The 21 councils who could be made vulnerable by the lack of a housing delivery action plan

More than 20 local authorities in areas under-delivering on housebuilding targets are yet to comply with the government's instruction that they produce an action plan setting out how they will address the problem.

New research has found that, of the 108 authorities which were required to produce an action plan following the results of the first test, 81 had produced an action plan by 7th October.

Three of the 108 councils - Poole, Christchurch and Bournemouth - have been merged into one authority, BCP Council, which had its action plan approved earlier in October. 

Of the remaining 25 local authorities that were required to produce an action plan when the HDT results were announced in February, four have either recently adopted a local plan or progressed it to an advanced stage. This means that their housing need figures and housing delivery test results are about to be superseded.


LPAs who have published a HDT Action Plan


LPAs required to provide an HDT Action Plan who, as of 7th October, had not yet done so


LPAs who have not published an Action Plan but have recently adopted a local plan or progressed to an advanced stage 5

Of the remaining 21 authorities, two stated that they expect to produce an action plan later in the year, coinciding with the publication of local plan documents. Nine stated that they are drafting or finalising the action plan, and that it will be published soon. Eight had not responded to researchers' inquiries, and action plans could not be located on websites as of 7th October.


The government issued the HDT results on 19 February and all councils which fell below 95 per cent of housing delivery against their targets during the testing period were required under the NPPF to produce an action plan within six months addressing the causes of housing under-delivery and identifying actions to boost home building. The six-month deadline expired on 19th August.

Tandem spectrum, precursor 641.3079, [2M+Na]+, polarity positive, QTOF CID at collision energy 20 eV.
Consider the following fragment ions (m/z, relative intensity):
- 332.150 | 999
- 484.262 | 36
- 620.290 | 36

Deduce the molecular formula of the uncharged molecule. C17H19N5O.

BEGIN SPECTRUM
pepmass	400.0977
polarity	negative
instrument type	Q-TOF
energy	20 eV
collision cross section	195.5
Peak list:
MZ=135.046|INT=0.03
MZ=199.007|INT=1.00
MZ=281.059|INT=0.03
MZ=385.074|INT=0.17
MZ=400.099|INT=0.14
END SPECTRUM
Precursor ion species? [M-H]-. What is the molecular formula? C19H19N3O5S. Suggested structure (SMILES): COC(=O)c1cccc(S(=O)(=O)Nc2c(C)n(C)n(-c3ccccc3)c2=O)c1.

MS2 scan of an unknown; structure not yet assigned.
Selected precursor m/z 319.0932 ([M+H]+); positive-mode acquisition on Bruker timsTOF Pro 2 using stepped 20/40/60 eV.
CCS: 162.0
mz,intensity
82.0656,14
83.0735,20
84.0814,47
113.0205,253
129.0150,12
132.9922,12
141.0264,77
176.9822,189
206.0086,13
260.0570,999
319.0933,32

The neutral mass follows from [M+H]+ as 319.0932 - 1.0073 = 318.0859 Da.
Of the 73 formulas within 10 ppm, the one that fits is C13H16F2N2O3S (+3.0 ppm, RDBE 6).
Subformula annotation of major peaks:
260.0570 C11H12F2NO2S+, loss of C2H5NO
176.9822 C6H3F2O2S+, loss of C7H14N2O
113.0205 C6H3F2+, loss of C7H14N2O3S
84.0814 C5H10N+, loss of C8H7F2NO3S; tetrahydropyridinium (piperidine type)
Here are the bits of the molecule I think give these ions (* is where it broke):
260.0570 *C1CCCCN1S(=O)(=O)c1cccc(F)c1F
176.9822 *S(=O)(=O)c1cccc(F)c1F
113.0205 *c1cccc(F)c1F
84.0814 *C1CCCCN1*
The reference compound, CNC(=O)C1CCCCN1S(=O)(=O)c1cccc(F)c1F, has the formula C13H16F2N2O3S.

The Local Government Association’s Planning Advisory Service carried out action plan training sessions with local authorities last year. The organisation’s programme manager Richard Crawley attributes the numbers yet to publish a plan to the complexities of gaining political sign-off and the fact that the plan deadline fell in the August holiday period.


But some councils may also have decided not to produce a plan, he adds. "Inevitably there will be some places who say these plans are not relevant for us, and we are not going to do one," he says.


There have been no direct consequences of failing to publish an action plan set out by the government. "The view of the government is that the action plan is not a punishment or homework but something that councils should be doing for their own benefit," says Crawley.


But it will be difficult for councils to appear at an appeal without an action plan and "be able to argue that their plan is up-to-date and working," he suggests.


Michaek Knott, director at consultancy Barton Willmore, said it is "very likely the case that the absence of an action plan would be viewed dimly by an inspector considering housing land supply".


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